'Other' Lipton steps up her game Girls basketball: Emily Lipton, whose point-guard play for St. Mary's as a sophomore sometimes seems born in a higher league, never, ever, tires of the game.

December 15, 1996|By Bill Free | Bill Free,SUN STAFF

Look out, world.

Emily Lipton is on a mission to play basketball at the highest NCAA Division I level, and she believes nothing will stop her.

"I'd love to play at UConn and be like Jennifer Rizzotti was when they won the national championship two years ago," said Lipton, who had a sensational freshman season at St. Mary's last year and should be even better this season.

"She was a 5-6 point guard and made it big, and I'm 5-7 and hope to grow at least a few more inches before college."

Lipton has demonstrated already she can do it all at the high school level but knows she has a lot of long days in the gym ahead of her to perfect her game enough to earn a scholarship to a University of Connecticut or a Tennessee.

"I want to work hard every day so I can improve my court sense, ability to control the offense and distribute the ball, make sure I don't turn the ball over, and provide leadership," said the first-team All-County selection as a freshman.

Lipton lives for those long days, too. There are never enough basketball games, practice sessions, one-on-one duels with Erik her standout quarterback/basketball playing, 6-foot-4 brother), and pickup games to satisfy Lipton's appetite for the game.

On days when she isn't playing or practicing for St. Mary's or her top-notch Amateur Athletic Union Maryland Hurricanes team, Lipton goes to the Bowie-White Marsh gym to play in as many pickup games as she can find.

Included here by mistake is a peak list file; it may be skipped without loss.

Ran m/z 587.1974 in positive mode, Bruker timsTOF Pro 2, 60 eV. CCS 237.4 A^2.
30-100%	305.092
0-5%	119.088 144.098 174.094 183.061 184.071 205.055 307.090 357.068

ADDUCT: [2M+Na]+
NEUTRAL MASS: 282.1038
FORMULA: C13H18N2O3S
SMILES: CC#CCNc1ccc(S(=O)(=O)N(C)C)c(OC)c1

And most of the players in those pickup contests are older boys, who always try to intimidate her with a physical style of play.

Wrong answer, said Lipton.

"I like to be physical," she said. "The boys soon find that out, and when I play against girls, I'm usually the one who is physical.

"I guess I got that way from playing against Erik [who attends Arundel High and is currently being recruited as a Division I quarterback]. He always tries to post me up and knock me around, and we usually wind up fighting. He always likes to block my shots, so I've learned how to throw the ball around him into the basket. It's helped me a lot."

No wonder Emily Lipton looked as if she had come down from a higher league when she stepped on the court for the first time in the rugged Catholic League for regular-season champion St. Mary's (28-4) last season.

A lot more also has gone into making Emily Lipton into a gifted basketball player who has been invited to the Blue Star Elite 50 Camp (nation's top 50 girl sophomores and juniors) in Terre Haute, Ind., next June.

She had four years of intense AAU basketball competition with the nationally-prominent Hurricanes, finishing fourth nationally as an 11-year-old and ninth nationally as a 12- and 13-year-old.

At 13, Lipton scored 27 points and played super defense to lead the Hurricanes into the final 16 in the AAU Nationals with a victory over the Beltway Lady Cougars from the Washington area.

Lipton has inherited speed and quickness from her father, Chet, and mother, Pam. Chet Lipton played basketball and baseball at the University of Maryland, and Pam was a Junior Olympic swimmer.

As a St. Mary's freshman, Lipton's job was to do a lot of the dirty work and get the ball to senior scoring star Tara Foran. She did just that, averaging a team-high 4.7 assists, along with 2.5 steals and eight points.

The bigger the game the better Lipton seemed to play. She carried a sluggish St. Mary's team at times in two wins over top Catholic League-rival Seton Keough.

Lipton never stops fighting for the basketball.

"She has the guts of a burglar," said St. Mary's coach Harry Dobson. "She practices the same way she plays, going all out for two hours and then being exhausted. She knows she's going to be counted on to score more for us this season."

In four games for the 4-0 Saints, Lipton is averaging 17 points, 6.2 steals and 4.5 assists.

"I never get burned out from basketball," said Lipton. "It's my favorite sport, and I just want to go out all the time and play on my own to get better. That's the way it is when you really love a sport."

Pub Date: 12/15/96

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